Environment and Climate Minister Jonathan Wilkinson has announced a federal environmental assessment of the Ford government’s contentious, C$6-billion plan for a new highway through the northwestern part of the Greater Toronto Area (GTA), citing “clear areas of federal concern related to this project.”
The federal government’s interest in Highway 413 focuses in part on species at risk, including the Western chorus frog, the red-headed woodpecker, and the rapids clubtail, a species of dragonfly, The Globe and Mail reports. “Environmentalists and opposition politicians have said the project would pave over environmentally sensitive areas and farmland as it runs through the communities of Vaughan, Caledon, Brampton, and Halton Hills.”
Last week, Environmental Defence Canada warned the road would increase the province’s greenhouse gas emissions by 700,000 tonnes per year by 2050, the Toronto Star adds. “The report also found the highway could cause more than a billion dollars in costs associated with air pollution, including pollution-related illnesses such as asthma and lung cancer. The estimated costs also included projected damage to ecological health and crop losses.”
The report places the road’s cumulative CO2 emissions at 17.4 million tonnes by mid-century.
“We wanted to know what some of the long-term impacts of this highway are, in terms of greenhouse gas emissions, air pollution, so let’s add it up and see what we find,” said Sarah Buchanan, ED’s Ontario climate program manager. “And we wanted to see how this could impact Ontario’s promises to reduce greenhouse gas emissions.”
The study showed that “this is a critical decision that will determine the future of the region, and how we want it to grow,” she added. “Do we want to build in a way that is more walkable, transit-oriented, or do we want to lock in people to longer commutes, that experts have told us won’t get you to your destination any faster anyway?”
The road, also known as the GTA West Corridor, “would stretch 59 kilometres to the west of Toronto, linking Highway 401 with the 410 and 400. It was scrapped by Ontario’s former Liberal government in 2018, but revived under the current Progressive Conservative government,” the Star says.
“All three opposition parties have promised to scrap the project, with the Ontario Liberals saying they would use the money for the highway to build schools and [fund] new child care spaces.”
Ottawa intervened after Environmental Defence and the David Suzuki Foundation warned the provincial environmental assessment process was too lax, “and would have allowed the province to start the project before the assessment was complete,” the Globe writes. As well, city councils in Mississauga, Brampton, Vaughan, and Toronto had voted against the project, foreshadowing “a growing political headache for the provincial government”.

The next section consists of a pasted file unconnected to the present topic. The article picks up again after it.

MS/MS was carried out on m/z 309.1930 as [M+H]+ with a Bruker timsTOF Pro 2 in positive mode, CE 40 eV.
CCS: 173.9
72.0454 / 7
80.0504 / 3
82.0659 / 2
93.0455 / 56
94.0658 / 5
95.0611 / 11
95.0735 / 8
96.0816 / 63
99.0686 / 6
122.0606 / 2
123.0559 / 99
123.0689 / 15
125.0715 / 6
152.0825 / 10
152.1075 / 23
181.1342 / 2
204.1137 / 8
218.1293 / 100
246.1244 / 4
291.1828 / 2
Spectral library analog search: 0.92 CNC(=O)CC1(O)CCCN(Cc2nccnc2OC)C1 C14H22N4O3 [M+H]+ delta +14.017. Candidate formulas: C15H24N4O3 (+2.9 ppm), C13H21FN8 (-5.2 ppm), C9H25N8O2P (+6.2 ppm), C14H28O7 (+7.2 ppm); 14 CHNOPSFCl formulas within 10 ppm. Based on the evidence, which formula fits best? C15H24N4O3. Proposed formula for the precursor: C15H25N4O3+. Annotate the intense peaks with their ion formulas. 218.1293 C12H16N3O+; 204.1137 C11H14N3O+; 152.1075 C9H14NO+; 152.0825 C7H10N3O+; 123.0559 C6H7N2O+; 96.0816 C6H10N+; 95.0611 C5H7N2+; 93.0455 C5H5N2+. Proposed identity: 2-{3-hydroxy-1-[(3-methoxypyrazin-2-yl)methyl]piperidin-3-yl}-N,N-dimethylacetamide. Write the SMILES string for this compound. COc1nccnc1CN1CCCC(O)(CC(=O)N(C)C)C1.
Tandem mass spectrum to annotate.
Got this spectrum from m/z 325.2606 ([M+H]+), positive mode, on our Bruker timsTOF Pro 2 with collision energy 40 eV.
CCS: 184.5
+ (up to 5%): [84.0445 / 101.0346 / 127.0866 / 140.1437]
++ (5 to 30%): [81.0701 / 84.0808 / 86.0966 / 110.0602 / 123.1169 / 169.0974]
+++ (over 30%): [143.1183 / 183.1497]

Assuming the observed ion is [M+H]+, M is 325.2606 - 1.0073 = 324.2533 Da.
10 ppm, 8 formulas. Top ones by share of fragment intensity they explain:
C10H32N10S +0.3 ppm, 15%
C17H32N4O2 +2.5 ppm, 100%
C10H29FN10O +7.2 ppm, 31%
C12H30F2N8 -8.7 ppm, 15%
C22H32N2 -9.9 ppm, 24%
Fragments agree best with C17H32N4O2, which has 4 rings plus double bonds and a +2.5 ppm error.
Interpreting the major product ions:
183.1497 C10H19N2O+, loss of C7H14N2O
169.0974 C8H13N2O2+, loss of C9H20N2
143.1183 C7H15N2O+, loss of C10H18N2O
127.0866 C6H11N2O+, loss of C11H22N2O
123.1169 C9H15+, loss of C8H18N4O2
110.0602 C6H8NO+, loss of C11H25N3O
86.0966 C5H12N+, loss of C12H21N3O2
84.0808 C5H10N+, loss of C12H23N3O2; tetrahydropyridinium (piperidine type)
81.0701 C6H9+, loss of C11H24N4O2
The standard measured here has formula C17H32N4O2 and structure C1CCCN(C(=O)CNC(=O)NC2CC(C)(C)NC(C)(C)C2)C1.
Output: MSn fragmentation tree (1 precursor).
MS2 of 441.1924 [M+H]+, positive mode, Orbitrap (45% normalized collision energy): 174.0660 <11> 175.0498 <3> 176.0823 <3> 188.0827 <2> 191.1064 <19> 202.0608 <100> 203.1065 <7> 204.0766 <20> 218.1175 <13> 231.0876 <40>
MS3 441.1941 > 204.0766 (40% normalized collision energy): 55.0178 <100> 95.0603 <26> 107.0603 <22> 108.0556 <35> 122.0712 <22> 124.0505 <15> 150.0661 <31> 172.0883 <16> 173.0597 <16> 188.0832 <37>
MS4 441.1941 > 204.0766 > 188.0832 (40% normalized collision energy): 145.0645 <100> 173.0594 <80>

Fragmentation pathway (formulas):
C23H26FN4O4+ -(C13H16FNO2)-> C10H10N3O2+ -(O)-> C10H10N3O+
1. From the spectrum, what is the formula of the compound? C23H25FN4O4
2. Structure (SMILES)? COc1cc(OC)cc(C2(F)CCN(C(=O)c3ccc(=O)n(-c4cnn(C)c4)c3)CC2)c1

“They didn’t want this highway in their community and they wanted the federal government to step in to do a better job of assessing what the impacts would be to their local environment,” Buchanan said. But she wasn’t confident that pressure would be enough to kill the project once and for all.
“We’ve seen it rise from the dead before,” she told CBC. “It’s ultimately in the hands of the provincial and federal governments.”
DSF analyst Gideon Forman was more optimistic, the Globe writes. “With the federal EA now, and with all these local governments coming out against the highway, there’s going to be a lot of pressure on the province to cancel the project,” he said. “And that’s what we hope they will do.”
In a statement Monday, Ontario Transportation Minister Caroline Mulroney said the project “is already subject to a robust provincial individual environmental assessment, which is among the most stringent assessment processes on record,” adding that it’s needed “to address congestion and forecasted population growth.”
But “critics argue that the planning for the highway ignored decades of science by failing to account for induced demand—the well-established principle that new or widened roads generate additional traffic—and that paving through farmland and protected green space was shortsightedly destructive,” the Globe writes. “In a recent open letter, dozens of scientists urged the federal government to conduct its own assessment of the project, noting ‘significant concerns about the highway’s impact on biodiversity and the increased greenhouse gas emissions it will foster’.”
In a release accompanying last week’s report, Buchanan said the proposed new road “has been rightly called a sprawl accelerator. 30 years after the underused Highway 407 was built, much of the farmland near the highway was converted to sprawl. We can expect the same to happen to the land near Highway 413.”